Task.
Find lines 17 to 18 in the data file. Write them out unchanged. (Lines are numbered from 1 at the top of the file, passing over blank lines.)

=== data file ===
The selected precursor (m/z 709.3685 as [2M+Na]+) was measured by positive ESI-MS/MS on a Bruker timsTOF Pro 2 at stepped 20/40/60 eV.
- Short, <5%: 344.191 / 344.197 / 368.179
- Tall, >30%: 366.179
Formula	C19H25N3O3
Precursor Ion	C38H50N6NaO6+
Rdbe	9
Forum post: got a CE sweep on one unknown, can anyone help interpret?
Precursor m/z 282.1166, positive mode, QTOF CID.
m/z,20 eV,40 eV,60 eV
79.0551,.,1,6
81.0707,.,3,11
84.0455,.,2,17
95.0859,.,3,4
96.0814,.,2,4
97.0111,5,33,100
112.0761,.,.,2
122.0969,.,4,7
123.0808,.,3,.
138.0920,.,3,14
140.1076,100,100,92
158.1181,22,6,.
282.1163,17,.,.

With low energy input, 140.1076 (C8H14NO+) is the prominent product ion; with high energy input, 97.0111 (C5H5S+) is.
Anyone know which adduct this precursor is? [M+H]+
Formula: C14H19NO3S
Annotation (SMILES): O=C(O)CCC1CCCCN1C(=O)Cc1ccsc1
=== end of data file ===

122.0969,.,4,7
123.0808,.,3,.